Yes, the rates of the other two nutrients (phosphorus and potassium) in a fertilizer bag are important. If your soil is low in one or both, your plants will benefit if you correct the situation…but not as dramatically as applying the correct amount of nitrogen. Dr. Wayne Jordan, head of the Georgia Soil Testing laboratory, says that only thirty six percent of the samples he receives are low in phosphorus and only twenty one percent are low in potassium.

The best way to know which fertilizer to use and in what amount is to have your soil tested by a private lab or by the Soil Testing Laboratory, through your county Extension office.


I recently saw a description of a fertilizer in a newspaper. It said that a 12 ounce bottle of the stuff provided the same level of nutrients as a 25 pound bag of 20-8-6! Intrigued by the narrative, I called the manufacturer of the product. A spokesperson said that the article had misquoted her, confusing their 5 gallon product with their smaller, homeowner product. That made sense to me because it is impossible for 12 ounces of fertilizer to equal 25 pounds of plant food. Later, I wondered how many other readers had gotten the opposite impression.

This leads me into a discussion of fertilizer claims in general. Master Gardeners and Extension agents all over Atlanta report a constant stream of questions about what is the “right” fertilizer for their roses or tomatoes or lawn grass. At garden centers homeowners find many competing brands of “Rose Fertilizer”, “Azalea Fertilizer”, “Tomato Fertilizer” and “Lawn Fertilizer”. Which is the correct choice?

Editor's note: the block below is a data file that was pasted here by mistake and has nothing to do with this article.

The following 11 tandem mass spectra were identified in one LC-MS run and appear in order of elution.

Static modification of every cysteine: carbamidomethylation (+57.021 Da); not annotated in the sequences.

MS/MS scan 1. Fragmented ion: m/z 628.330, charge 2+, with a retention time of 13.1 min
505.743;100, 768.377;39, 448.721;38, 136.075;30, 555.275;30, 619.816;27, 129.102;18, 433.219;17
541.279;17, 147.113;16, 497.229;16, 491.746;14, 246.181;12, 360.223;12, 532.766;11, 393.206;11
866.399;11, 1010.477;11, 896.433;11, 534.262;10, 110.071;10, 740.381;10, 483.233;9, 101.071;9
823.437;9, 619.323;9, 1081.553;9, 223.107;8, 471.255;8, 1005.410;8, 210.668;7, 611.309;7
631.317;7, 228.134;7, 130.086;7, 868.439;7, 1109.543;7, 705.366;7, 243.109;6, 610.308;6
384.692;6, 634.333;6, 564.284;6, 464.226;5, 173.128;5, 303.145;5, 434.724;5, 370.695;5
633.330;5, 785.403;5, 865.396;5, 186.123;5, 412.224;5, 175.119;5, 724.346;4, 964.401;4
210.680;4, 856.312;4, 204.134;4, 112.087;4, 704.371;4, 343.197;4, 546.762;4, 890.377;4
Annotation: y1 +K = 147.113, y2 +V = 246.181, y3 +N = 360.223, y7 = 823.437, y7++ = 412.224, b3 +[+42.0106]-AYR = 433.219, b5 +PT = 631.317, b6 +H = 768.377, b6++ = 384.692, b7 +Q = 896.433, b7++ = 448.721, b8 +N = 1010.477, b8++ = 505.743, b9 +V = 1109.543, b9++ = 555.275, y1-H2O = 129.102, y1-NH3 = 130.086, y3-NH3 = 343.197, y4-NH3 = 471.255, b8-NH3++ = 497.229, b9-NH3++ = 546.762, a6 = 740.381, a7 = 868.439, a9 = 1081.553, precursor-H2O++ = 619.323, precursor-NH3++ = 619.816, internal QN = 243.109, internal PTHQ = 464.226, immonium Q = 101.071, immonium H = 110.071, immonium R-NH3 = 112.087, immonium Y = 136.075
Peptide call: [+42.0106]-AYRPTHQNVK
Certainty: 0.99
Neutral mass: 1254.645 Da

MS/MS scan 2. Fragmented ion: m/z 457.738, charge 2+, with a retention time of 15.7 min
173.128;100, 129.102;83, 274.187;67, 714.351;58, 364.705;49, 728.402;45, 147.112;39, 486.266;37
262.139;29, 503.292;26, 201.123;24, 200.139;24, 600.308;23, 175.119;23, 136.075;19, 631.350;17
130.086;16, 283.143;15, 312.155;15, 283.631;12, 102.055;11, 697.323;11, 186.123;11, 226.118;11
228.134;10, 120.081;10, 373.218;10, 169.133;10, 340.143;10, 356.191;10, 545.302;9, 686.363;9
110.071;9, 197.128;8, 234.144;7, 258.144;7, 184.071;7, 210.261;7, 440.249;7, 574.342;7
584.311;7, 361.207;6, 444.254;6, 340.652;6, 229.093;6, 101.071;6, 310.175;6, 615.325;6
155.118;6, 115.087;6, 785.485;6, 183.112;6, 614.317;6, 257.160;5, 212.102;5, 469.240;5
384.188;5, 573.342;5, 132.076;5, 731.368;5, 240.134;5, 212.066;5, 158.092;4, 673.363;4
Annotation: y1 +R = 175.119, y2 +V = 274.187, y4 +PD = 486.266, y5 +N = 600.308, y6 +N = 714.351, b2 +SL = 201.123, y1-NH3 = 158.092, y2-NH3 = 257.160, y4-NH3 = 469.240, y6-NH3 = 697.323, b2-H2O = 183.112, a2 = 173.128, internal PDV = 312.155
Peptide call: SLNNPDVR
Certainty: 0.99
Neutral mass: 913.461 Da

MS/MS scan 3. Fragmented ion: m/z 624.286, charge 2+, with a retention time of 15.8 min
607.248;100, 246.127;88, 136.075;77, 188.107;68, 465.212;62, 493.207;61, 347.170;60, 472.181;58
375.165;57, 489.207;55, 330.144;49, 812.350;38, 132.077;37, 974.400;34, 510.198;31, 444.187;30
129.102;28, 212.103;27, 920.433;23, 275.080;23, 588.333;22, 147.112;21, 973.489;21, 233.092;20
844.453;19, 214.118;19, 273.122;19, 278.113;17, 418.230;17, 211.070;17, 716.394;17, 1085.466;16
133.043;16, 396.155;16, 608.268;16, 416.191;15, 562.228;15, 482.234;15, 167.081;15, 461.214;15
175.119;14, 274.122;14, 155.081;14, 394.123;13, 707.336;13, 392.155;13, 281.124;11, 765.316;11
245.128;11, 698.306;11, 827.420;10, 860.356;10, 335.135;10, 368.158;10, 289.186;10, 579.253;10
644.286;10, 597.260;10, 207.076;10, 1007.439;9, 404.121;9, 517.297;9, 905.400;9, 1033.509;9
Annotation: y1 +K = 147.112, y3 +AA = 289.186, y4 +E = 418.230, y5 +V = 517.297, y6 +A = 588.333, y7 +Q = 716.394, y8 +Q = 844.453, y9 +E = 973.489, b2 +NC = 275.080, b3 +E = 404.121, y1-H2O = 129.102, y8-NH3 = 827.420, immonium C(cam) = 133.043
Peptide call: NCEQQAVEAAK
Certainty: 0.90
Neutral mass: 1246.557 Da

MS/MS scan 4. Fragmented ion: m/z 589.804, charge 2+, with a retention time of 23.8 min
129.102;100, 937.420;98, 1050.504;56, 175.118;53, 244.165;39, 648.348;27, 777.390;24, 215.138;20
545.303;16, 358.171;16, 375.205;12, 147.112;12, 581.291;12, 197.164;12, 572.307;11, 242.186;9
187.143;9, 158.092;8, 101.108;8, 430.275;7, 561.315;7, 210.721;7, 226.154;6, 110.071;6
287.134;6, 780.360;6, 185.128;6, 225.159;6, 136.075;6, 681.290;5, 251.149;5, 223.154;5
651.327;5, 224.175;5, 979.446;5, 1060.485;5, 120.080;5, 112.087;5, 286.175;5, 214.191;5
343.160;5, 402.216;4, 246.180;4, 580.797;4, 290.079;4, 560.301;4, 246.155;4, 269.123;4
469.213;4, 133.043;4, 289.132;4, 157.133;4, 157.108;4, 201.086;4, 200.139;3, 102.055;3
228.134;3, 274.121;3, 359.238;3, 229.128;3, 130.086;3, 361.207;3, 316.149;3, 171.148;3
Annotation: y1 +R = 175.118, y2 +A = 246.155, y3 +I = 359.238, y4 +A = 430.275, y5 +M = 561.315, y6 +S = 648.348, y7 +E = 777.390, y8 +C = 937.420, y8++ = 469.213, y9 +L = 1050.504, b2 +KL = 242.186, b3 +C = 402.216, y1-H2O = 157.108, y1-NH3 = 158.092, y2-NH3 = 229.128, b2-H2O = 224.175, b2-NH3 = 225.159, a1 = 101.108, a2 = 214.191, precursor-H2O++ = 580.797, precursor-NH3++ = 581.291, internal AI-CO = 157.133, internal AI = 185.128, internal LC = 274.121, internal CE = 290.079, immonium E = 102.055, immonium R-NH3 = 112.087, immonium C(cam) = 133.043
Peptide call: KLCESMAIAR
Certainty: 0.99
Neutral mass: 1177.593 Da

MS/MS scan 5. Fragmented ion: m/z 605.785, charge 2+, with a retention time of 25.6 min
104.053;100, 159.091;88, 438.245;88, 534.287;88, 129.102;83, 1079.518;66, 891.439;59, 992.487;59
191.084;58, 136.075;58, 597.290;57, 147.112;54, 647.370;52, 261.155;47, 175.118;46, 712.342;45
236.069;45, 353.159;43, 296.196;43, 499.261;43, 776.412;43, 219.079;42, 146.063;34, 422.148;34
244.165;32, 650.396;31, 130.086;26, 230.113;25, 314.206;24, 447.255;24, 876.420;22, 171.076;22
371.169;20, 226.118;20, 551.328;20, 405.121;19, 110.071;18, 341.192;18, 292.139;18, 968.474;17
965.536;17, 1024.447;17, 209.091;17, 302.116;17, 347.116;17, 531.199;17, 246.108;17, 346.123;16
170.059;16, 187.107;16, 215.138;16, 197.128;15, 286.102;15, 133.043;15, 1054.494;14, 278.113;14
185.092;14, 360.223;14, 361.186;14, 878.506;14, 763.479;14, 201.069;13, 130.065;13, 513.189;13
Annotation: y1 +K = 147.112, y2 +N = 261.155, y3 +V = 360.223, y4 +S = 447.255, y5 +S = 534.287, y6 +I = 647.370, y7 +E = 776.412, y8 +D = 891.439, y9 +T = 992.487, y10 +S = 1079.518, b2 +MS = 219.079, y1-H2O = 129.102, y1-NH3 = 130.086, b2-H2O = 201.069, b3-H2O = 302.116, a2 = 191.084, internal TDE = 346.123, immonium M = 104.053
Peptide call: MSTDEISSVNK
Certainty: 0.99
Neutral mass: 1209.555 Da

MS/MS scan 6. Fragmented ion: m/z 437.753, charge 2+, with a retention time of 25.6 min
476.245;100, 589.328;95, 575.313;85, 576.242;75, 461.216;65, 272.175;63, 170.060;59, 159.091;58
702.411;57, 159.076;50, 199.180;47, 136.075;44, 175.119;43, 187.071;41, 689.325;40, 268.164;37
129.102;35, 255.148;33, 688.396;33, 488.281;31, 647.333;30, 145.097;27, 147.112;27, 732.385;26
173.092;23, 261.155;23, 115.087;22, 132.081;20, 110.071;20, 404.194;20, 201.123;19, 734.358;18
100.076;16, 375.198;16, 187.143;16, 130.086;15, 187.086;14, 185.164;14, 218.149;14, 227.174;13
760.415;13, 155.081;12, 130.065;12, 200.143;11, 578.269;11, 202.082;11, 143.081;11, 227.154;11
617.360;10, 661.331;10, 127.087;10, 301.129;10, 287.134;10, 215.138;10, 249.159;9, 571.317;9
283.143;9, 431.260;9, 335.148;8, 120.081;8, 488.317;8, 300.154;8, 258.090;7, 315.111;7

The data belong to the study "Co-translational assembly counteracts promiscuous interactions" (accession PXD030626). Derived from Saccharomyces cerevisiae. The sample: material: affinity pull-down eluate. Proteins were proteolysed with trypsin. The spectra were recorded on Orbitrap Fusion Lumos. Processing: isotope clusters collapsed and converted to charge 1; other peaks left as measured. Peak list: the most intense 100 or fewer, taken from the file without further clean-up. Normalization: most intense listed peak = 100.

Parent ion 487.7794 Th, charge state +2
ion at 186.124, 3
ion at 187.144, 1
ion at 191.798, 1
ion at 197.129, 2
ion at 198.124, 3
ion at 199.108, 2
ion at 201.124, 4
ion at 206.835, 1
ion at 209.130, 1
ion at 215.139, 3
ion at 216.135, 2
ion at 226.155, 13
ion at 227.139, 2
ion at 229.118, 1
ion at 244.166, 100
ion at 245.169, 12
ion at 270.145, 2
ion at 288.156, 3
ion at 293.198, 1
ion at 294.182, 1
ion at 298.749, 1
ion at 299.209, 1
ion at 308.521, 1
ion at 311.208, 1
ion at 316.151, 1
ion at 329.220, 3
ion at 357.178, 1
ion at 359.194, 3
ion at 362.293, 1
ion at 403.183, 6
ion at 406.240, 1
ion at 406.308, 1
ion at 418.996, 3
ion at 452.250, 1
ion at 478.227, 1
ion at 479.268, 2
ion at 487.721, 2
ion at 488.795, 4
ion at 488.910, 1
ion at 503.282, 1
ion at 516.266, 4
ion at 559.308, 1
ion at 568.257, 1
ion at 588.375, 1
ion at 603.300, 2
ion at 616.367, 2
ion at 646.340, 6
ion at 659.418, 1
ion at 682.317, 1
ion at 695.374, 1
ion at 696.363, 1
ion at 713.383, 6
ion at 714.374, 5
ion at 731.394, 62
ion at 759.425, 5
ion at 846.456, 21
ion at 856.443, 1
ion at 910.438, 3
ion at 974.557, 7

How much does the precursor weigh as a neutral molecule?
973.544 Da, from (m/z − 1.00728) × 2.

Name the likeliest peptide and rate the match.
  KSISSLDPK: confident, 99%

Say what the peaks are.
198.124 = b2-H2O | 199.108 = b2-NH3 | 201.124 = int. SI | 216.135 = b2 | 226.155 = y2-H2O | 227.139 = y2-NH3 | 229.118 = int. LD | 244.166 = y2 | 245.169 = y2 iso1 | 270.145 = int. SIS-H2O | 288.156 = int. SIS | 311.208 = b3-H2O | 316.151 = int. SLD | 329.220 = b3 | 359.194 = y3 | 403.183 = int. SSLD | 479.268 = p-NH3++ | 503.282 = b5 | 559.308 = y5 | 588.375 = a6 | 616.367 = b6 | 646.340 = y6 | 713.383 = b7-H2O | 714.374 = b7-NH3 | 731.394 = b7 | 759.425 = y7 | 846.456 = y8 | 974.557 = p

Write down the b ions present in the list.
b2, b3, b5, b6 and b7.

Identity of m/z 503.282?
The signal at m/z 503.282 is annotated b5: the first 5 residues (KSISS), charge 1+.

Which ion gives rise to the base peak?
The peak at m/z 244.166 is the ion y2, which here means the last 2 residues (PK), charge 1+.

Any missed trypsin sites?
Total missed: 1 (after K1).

The three nutrient numbers on the containers provide little help in determining which product is best for their plants. This confusing situation has been produced by marketers, seeking increased sales, not gardeners endeavoring to have healthier plants. Marketers and advertisers excel at creating “choices” for the gardener. While there are sometimes advantages offered by competing brands of fertilizer, great graphics do not make a good fertilizer product.

In my experience, plants do not read fancy labels. (BI) You (EI) read the labels and decide what to buy. So, how do you decide what will best feed your plants? You can give them what they need by remembering this simple phrase: “UP – DOWN – ALL AROUND”. In simple terms, the first number on a fertilizer bag promotes the growth of leaves (UP), the second number promotes roots (DOWN) and the third number promotes resistance to stress (ALL AROUND). If you intend to fertilize your lawn, look for a product that has a higher first number. From this, you know that a bag of 16-4-8 or 29-3-4 will keep your lawn green if you follow the application rate on the label.

Similarly, 6-8-8 or 18-29-6 work well as root-stimulating fertilizers. An additional benefit of a fertilizer having a high middle number is that flowering and seed production are also increased. Most “winterizer” fertilizers (22-3-16, etc) contain a high amount of the last number: the nutrient Potassium. Gardeners with heart problems know how important it is to monitor their potassium levels. Potassium helps plants maintain thick cell walls and to resist stress.

What fertilizers do I use? I keep bags of 16-4-8, 10-10-10 and 0-0-60 in my garden shed. With them I can feed almost all of my landscape plants. I also use slow-release fertilizer pellets (Osmocote, Sta-Green, DynaMite, etc.) for my annuals when I plant them. I find the water-soluble fertilizer liquids useful when I need to give nutrients to individual plants. My plants are happy and green and my pocketbook is thicker when I use these basic fertilizers.